They sat me down and figured a plan of what to do whilst I attempted to tighten my anal sphincter even more as the catastrophe of the situation began to grow in my young head. It probably didn't take that long for them to phone Waterloo, check lost property and despatch my wallet on the next train to Woking, where it arrived maybe an hour later, much to my relief. Could you imagine that happening today?

Thursday, September 12, 2013

NZTA clearly don't read the papers

I was at work the other day and on the table at lunch was a copy of the Bay of Plenty Times, the local newspaper for Tauranga. A couple of stories caught my eye. The first related to this piece of 'construction' (sorry can't find the link to the actual story). Anyway, if you drive or cycle this way you will see that $3.6 million is being spent demolishing a large hill to fill a valley to straighten a section of road that, according to NZTA, RDC and the Bay of Plenty Times is 'an accident blackspot'.

Great work you would think? Well possibly not. Turn over the page in the paper and there was another story highlighting there were 1400 serious crashes in the WBOP region last year, but guess what, less than 140 were caused by the conditions, the quality of the road or a defective vehicle.

So $3.6 million (and I bet it goes over that) to make a small section of road faster, which will in turn mean that the bendy sections after this new part, will become the new accident blackspots - so money well spent? The logging trucks will get to Tauranga a minute quicker?

Maybe the $3.6 million could be spent on measures to decrease motor vehicle usage, public transport, cycle lanes, etc - not whilst the car is still king!

So what do you stand for?

The local elections are coming, and one local has possibly the most ridiculous billboard ever. The woman is called Leandra Bowen  and her punchline is

Advocating crime prevention

Now some of you might think I am being a little flippant - but I do not see any of the other candidates with an opposite response, e.g. advocating domestic violence, supporting theft and/or encouraging fraud. I would suggest that my little town has its fair share of other problems - a polluted lake, a dying CBD, a lack of job opportunities, crippling debt and no population growth. I think Ms. Bowen needs to get out more!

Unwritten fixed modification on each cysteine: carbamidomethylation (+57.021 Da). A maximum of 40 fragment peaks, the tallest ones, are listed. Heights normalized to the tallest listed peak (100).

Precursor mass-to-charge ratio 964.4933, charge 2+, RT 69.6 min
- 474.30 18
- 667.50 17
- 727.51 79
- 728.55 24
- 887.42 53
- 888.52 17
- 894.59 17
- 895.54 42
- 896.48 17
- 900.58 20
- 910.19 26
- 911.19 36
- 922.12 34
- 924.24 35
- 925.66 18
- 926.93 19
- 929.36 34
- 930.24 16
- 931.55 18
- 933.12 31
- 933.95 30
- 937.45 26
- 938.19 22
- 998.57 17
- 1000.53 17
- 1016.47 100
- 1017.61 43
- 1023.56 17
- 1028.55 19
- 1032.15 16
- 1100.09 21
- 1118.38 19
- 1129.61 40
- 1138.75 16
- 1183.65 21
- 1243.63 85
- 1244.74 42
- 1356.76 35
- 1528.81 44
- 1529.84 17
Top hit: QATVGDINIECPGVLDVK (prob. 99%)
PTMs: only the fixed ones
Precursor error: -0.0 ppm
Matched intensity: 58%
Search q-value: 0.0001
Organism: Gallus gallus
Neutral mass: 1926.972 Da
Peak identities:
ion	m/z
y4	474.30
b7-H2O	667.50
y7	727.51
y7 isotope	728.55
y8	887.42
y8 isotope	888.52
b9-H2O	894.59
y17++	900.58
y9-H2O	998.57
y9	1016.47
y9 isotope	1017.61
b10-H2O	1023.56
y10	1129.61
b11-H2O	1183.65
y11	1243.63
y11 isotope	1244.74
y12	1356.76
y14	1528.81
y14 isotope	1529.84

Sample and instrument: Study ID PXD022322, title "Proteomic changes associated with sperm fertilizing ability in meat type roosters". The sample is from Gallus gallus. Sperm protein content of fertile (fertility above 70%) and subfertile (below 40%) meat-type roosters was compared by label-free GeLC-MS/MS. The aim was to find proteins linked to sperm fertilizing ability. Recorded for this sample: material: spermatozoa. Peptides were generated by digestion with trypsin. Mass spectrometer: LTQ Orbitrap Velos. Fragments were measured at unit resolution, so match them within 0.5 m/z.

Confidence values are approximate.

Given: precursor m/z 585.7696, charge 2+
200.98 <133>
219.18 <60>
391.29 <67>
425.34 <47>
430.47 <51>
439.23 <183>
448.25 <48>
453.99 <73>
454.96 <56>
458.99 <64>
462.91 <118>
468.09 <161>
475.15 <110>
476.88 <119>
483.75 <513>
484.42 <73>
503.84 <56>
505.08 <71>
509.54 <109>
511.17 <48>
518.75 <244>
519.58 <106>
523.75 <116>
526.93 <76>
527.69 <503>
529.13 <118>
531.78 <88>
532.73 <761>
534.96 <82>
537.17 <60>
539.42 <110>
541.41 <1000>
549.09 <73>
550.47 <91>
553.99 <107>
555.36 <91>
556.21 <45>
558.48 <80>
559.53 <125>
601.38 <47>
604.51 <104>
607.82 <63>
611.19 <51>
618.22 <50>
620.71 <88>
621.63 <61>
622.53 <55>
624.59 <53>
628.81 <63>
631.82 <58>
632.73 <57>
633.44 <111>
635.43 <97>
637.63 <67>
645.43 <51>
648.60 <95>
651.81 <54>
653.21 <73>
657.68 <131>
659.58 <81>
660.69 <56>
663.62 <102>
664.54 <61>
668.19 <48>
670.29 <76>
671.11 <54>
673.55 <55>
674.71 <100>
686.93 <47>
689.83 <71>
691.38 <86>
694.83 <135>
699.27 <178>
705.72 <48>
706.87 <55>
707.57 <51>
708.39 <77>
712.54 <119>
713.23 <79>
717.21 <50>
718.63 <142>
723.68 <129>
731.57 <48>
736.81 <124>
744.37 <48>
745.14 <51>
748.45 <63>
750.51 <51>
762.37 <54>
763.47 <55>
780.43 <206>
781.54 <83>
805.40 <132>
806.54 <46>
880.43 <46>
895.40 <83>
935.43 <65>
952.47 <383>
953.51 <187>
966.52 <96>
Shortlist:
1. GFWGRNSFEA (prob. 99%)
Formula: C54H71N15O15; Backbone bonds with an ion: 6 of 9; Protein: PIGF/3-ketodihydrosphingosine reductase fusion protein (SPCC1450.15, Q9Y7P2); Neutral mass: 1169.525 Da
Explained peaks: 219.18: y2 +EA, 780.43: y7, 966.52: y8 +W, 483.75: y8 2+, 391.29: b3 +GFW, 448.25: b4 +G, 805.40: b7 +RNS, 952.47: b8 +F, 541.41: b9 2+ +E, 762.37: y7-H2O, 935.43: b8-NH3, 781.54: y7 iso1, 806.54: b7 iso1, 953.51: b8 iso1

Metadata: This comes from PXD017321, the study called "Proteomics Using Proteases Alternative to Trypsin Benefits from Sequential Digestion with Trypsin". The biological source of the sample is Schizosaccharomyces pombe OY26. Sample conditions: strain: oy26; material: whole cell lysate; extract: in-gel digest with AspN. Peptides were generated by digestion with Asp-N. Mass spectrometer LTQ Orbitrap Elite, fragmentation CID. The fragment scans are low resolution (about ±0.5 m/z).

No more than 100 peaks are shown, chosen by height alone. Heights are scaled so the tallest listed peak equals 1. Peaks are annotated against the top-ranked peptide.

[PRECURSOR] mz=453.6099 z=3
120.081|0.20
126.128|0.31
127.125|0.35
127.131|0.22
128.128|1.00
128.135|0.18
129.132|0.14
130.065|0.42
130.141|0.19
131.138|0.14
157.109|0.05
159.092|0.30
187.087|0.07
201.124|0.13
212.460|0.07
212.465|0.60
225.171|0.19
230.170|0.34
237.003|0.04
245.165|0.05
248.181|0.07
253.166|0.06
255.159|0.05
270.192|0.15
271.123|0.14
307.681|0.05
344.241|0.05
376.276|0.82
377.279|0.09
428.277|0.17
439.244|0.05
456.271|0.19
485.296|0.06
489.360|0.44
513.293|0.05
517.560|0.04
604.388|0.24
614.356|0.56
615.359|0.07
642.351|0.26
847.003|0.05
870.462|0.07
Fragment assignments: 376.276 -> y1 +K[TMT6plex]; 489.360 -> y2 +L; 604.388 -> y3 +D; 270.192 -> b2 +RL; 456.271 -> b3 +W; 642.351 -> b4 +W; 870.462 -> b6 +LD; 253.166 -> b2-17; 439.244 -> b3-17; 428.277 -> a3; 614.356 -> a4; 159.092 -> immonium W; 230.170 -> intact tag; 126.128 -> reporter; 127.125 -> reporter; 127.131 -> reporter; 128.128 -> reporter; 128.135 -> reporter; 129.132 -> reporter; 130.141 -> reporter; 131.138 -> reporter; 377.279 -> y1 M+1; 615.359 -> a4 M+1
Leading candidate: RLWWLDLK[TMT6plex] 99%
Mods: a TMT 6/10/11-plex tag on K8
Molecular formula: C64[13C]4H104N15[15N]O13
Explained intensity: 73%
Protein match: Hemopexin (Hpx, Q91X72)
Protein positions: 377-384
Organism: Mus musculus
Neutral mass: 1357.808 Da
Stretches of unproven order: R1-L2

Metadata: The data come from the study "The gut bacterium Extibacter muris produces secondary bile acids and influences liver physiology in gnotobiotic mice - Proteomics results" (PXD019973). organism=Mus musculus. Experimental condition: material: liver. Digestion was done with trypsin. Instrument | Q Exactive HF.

Wednesday, July 31, 2013

Treatygate - the rise of the old white racists

Long time no post; I have kept my output going via various Facebook groups, but since some of them seem to have become the dwelling place of conspiracy theorists, with agendas on Fluoride in drinking water, 1080 poisoning everyone, etc. and, that I was so annoyed by a prat called John Ansell and his "Treatygate" get media commentary on the breakfast news, I felt obliged to start blogging again.

The issue on the news article that regrettably gave Ansell air time for his simplistic views was that of adding the Maori names for the north and south islands of New Zealand. From that link you can see that "the practice was common place until the mid 1950's". It isn't new and the lecturer on marleting that arued for the change blew Ansell out of the water.

Ansell did the usual fear mongering "next we'll be calling New Zealand Aotearoa" - the sooner the better, the sooner we become a republic and free ourselves of the shackles of the manarchy the better.

Monday, September 12, 2011

Monday, July 18, 2011

A Collection of John Key's Lies

A selection - there are more (GST, ACC, etc)

On rivers and lakes or this one


The income gap between NZ and Australia

Oil and gas exploration of the East Cape

The SAS in Iraq and this about how prisoners were treated

About his share dealings before Kiwirail was renationalised

About those ministerial BMW's

Trying to offer the former National party leader a job out of the country

About job creation

Tax cuts

On mining reserves

More random 'Next Blog' stuff

This week every 'next blog' seems to be a cancer sufferer; I read somewhere that Google monitors the content you are viewing and selects content accordingly. I can't remember googling cancer!